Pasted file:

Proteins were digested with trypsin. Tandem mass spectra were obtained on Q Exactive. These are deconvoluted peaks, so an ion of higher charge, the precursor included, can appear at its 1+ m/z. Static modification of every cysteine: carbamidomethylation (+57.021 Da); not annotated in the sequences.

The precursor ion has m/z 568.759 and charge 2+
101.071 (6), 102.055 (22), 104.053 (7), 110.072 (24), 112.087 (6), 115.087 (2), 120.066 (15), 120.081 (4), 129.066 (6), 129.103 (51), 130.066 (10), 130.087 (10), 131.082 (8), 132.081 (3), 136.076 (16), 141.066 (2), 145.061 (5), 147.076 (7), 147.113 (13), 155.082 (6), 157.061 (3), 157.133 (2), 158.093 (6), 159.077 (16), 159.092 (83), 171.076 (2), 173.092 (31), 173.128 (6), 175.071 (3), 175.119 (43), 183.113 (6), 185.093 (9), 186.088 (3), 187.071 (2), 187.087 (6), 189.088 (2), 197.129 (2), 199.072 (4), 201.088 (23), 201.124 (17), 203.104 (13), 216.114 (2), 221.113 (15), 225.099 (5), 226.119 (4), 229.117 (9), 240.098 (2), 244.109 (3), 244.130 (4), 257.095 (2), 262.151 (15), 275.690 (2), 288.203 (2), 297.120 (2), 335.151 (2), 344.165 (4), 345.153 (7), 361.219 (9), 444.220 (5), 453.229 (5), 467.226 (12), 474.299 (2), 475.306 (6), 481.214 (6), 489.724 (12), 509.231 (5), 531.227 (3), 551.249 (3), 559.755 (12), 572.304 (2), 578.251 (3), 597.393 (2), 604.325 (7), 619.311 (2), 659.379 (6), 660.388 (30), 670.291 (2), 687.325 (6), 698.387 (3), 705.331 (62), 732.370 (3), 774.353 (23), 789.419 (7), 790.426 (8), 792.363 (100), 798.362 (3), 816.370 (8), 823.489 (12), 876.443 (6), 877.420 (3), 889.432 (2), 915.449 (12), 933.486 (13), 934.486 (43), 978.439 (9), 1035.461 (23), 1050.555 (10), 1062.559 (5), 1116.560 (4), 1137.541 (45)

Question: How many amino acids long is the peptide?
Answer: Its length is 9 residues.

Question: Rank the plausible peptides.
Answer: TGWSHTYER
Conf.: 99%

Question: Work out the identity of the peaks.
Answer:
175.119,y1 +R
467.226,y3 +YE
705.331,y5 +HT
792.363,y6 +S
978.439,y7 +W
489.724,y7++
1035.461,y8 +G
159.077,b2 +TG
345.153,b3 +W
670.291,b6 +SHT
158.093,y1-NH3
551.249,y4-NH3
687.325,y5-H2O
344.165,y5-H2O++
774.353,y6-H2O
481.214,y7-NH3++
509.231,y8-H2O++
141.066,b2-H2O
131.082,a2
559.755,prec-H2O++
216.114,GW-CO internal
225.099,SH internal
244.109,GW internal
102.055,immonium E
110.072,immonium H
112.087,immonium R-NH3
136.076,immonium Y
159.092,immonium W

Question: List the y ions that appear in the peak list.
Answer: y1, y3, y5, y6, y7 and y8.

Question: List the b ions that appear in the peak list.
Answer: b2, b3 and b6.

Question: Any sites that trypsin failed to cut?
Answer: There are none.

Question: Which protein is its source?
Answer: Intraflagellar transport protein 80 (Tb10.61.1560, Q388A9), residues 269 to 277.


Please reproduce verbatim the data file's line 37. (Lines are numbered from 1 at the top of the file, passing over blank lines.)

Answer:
136.076,immonium Y